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FDA Issues Final Rule for Device Identification System

MONDAY, Sept. 23 (HealthDay News) -- The U.S. Food and Drug Administration has released a final rule for the unique device identification system (UDI) that, when implemented, will improve patient safety by providing a consistent way to identify approved medical devices.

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HEALTH REFORM: Health Care Exchanges Going Into Effect

MONDAY, Sept. 23 (HealthDay News) -- As of Oct. 1, consumers looking for health insurance will be able to turn to state-based health care exchanges, a centerpiece of the Affordable Care Act intended to help the uninsured and small businesses find affordable coverage.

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Majority of U.S. Consumers Want Full Access to EMR

MONDAY, Sept. 23 (HealthDay News) -- Most U.S. consumers want to have full access to their electronic medical records (EMR), and 41 percent would be willing to switch doctors to gain access, according to a survey published by Accenture.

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Use of Digoxin Ups Risk of Death in Systolic Heart Failure

MONDAY, Sept. 23 (HealthDay News) -- Digoxin therapy was independently associated with increased mortality in patients with systolic heart failure, according to research published in the September issue of Circulation: Cardiovascular Quality and Outcomes.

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Statin Use Tied to Increased Risk of Cataracts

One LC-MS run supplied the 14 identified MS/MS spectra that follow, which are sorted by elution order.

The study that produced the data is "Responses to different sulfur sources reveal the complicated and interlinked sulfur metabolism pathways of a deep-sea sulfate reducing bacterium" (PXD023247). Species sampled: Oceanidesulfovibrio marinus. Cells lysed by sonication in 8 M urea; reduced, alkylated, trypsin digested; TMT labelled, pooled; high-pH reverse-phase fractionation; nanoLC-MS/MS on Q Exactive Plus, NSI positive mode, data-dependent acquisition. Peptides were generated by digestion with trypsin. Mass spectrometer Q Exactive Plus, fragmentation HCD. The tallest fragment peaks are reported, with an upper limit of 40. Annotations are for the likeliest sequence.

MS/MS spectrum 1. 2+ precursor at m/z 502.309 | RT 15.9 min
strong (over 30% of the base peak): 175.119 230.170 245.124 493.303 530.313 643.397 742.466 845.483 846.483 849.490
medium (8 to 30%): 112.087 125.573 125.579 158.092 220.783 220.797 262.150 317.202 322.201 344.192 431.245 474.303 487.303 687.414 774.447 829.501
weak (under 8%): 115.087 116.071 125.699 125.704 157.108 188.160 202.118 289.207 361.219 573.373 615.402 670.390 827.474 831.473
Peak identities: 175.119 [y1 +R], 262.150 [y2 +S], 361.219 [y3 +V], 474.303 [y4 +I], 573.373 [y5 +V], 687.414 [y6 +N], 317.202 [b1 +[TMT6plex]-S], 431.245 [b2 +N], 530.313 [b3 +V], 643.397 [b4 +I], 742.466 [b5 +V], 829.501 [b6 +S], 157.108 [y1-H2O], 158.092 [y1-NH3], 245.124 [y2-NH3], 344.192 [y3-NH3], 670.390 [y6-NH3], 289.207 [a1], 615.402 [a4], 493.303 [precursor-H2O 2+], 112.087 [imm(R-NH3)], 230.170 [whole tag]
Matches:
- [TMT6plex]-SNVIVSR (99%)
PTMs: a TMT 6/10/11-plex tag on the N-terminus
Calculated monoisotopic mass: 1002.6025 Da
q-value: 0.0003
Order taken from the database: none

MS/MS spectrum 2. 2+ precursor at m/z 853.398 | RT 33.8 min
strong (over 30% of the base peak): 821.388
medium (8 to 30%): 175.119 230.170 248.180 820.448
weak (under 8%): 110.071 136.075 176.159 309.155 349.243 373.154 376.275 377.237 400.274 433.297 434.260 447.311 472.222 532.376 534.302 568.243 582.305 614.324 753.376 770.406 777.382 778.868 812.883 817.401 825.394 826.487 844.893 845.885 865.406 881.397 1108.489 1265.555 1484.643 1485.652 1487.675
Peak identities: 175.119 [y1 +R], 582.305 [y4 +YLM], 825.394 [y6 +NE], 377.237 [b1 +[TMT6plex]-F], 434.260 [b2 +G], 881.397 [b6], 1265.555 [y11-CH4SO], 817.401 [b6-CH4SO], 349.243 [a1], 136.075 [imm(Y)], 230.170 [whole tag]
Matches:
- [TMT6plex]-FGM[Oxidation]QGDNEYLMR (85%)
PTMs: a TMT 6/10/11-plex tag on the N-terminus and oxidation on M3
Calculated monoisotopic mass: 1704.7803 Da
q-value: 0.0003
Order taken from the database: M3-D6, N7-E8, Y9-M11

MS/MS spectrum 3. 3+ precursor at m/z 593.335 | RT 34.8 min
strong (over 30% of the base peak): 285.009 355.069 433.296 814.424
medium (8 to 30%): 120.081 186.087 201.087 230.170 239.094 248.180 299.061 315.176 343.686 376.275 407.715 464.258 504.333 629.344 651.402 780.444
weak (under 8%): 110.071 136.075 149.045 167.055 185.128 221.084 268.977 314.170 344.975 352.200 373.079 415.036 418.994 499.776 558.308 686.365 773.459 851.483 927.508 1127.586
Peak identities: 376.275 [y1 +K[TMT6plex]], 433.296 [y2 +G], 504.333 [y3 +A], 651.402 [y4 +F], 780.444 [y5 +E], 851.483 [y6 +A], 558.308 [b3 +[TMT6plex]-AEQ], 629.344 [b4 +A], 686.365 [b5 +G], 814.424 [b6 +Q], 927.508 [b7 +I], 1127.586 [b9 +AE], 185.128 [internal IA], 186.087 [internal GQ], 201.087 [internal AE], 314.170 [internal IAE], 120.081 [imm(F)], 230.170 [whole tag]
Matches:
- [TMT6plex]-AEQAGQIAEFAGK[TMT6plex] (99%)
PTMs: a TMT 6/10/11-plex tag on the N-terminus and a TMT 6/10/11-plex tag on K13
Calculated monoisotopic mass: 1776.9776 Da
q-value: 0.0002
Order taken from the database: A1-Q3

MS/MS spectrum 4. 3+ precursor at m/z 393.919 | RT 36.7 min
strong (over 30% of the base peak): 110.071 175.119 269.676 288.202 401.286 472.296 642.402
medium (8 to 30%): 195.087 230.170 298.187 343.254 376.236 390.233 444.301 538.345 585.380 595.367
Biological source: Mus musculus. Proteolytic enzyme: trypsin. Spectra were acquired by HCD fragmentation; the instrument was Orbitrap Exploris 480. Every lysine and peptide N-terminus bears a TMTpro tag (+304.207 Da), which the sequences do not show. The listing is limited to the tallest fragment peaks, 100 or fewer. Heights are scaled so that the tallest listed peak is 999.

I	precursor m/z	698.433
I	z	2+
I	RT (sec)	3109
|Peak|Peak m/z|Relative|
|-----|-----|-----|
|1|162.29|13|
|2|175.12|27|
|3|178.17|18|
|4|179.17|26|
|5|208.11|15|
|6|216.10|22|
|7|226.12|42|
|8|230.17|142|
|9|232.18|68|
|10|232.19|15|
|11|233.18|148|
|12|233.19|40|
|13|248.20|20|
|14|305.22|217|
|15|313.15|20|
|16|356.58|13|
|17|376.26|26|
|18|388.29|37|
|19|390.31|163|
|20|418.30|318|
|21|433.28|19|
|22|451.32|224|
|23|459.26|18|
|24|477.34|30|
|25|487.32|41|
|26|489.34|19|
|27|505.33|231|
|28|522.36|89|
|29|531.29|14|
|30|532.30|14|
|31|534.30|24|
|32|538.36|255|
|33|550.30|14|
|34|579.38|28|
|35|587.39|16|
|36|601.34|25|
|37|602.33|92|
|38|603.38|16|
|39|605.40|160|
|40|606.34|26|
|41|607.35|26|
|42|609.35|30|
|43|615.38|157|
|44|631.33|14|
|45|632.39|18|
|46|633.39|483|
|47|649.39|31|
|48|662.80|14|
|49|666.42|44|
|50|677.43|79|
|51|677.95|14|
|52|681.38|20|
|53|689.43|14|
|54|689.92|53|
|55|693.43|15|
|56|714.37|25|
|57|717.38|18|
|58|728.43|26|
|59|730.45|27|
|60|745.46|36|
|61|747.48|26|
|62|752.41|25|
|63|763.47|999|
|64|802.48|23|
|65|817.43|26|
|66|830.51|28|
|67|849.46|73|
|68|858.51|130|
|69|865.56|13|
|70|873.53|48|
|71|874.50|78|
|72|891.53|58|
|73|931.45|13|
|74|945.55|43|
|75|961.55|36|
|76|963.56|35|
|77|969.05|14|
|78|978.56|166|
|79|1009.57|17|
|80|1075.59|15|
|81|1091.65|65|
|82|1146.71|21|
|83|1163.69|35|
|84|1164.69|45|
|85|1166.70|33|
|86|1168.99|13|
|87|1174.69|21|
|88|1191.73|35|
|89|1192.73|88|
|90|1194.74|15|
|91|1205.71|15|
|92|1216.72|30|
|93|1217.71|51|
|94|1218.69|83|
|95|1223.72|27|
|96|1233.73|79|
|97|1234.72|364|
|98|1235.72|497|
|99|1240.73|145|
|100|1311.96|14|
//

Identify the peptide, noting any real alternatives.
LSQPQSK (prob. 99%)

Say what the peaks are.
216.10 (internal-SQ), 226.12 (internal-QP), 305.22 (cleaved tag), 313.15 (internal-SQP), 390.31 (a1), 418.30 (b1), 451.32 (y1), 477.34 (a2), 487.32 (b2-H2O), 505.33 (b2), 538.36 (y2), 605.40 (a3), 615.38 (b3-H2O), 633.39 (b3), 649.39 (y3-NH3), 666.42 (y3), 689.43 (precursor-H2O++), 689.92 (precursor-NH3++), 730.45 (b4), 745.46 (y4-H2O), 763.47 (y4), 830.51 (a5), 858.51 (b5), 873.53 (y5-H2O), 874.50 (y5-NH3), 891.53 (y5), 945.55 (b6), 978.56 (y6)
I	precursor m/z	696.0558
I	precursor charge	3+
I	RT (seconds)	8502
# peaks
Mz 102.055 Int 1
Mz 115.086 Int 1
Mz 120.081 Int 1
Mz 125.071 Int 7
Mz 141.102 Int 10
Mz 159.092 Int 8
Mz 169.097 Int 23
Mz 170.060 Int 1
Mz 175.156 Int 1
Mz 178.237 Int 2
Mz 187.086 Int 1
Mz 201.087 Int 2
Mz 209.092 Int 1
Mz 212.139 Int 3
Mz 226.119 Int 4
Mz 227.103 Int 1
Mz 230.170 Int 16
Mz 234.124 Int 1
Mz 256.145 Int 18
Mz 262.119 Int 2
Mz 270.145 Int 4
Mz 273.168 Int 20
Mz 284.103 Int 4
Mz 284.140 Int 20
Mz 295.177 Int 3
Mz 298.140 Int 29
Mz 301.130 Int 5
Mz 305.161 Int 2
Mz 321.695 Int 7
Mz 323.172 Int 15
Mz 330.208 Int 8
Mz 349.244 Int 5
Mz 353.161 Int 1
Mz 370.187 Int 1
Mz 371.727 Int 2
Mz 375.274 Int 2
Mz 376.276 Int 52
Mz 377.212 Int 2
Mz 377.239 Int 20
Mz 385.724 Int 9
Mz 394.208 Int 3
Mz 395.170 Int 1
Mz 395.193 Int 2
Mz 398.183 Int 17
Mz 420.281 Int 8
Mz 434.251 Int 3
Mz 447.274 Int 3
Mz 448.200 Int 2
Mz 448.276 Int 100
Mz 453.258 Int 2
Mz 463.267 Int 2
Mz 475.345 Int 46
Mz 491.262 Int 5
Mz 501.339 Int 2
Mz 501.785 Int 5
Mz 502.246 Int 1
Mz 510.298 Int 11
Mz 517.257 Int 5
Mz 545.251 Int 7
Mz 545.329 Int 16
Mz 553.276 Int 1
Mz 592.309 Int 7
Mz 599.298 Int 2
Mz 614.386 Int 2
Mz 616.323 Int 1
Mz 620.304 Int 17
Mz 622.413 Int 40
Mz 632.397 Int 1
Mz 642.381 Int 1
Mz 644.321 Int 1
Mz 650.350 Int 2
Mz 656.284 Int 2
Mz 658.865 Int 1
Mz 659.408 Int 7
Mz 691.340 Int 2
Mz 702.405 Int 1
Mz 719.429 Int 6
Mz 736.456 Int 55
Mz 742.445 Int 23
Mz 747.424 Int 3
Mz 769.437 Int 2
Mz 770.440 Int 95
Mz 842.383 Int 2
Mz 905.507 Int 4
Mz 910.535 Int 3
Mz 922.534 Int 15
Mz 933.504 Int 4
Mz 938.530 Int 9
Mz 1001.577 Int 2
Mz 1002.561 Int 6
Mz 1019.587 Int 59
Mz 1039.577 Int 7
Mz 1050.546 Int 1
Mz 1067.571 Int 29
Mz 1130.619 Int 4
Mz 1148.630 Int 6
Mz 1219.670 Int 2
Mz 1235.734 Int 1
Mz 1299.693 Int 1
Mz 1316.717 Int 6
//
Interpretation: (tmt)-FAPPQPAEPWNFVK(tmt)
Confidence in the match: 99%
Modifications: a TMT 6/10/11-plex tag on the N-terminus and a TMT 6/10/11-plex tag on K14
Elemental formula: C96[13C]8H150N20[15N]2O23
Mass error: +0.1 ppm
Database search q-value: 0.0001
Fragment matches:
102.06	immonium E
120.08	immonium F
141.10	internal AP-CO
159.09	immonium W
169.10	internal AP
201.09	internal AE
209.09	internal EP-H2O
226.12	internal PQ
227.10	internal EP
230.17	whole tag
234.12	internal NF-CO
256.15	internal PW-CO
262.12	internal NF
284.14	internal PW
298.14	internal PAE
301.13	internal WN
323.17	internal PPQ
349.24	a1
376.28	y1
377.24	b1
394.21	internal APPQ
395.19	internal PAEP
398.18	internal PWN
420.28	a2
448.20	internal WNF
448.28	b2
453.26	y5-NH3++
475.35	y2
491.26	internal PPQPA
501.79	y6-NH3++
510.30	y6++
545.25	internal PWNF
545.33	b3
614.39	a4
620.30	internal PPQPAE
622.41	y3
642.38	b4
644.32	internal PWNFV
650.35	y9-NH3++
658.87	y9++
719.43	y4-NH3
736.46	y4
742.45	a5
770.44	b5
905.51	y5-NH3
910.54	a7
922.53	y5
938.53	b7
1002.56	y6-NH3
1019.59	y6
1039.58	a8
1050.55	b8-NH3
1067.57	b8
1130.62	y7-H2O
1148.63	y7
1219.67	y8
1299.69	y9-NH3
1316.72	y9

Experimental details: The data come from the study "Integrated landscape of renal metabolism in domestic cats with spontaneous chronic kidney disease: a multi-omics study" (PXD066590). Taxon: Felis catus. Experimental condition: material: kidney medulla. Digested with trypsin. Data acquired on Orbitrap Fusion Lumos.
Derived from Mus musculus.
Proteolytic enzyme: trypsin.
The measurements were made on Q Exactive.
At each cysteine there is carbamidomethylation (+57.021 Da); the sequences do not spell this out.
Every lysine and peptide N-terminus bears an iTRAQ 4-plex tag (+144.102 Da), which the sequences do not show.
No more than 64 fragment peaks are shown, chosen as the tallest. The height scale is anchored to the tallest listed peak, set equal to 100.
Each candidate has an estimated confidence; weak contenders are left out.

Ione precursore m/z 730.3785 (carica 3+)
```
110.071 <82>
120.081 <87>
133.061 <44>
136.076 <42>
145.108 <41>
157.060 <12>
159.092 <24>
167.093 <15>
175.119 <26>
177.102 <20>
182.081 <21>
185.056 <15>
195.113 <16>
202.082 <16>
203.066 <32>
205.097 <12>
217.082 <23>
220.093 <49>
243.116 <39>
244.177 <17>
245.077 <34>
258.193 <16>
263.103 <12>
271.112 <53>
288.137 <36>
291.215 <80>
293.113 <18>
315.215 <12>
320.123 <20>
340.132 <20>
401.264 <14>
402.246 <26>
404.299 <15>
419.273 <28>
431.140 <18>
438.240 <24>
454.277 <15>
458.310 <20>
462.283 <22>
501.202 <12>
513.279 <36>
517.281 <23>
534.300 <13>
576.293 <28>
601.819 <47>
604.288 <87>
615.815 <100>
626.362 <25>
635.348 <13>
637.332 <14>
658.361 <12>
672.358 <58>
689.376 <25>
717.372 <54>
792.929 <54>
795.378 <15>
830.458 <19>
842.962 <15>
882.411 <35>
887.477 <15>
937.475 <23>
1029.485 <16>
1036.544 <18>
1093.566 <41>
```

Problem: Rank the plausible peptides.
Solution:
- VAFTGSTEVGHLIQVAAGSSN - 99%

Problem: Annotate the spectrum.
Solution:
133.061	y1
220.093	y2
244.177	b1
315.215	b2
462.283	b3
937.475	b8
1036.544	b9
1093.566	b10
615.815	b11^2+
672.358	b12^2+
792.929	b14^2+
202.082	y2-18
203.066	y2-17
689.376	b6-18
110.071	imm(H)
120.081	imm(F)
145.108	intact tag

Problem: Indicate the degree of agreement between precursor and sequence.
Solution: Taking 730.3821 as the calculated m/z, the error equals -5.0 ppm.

FRIDAY, Sept. 20 (HealthDay News) -- Statin users are at increased risk for cataracts, according to a study published online Sept. 19 in JAMA Ophthalmology.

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New Model Better Predicts Risk of Post-PCI Bleeding

FRIDAY, Sept. 20 (HealthDay News) -- A new definition of post-percutaneous coronary intervention (PCI) bleeding and a new predictive risk model can better identify patients at risk for bleeding complications, according to a study published in the September issue of the Journal of the American College of Cardiology: Cardiovascular Interventions.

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Little Correlation Between Care Quality, Patient Experience

FRIDAY, Sept. 20 (HealthDay News) -- There is little correlation between quality of care assessed by clinical measures versus by patient experience, according to research published in the September/October issue of the Annals of Family Medicine.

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New Medicaid Enrollees Under ACA May Be Healthier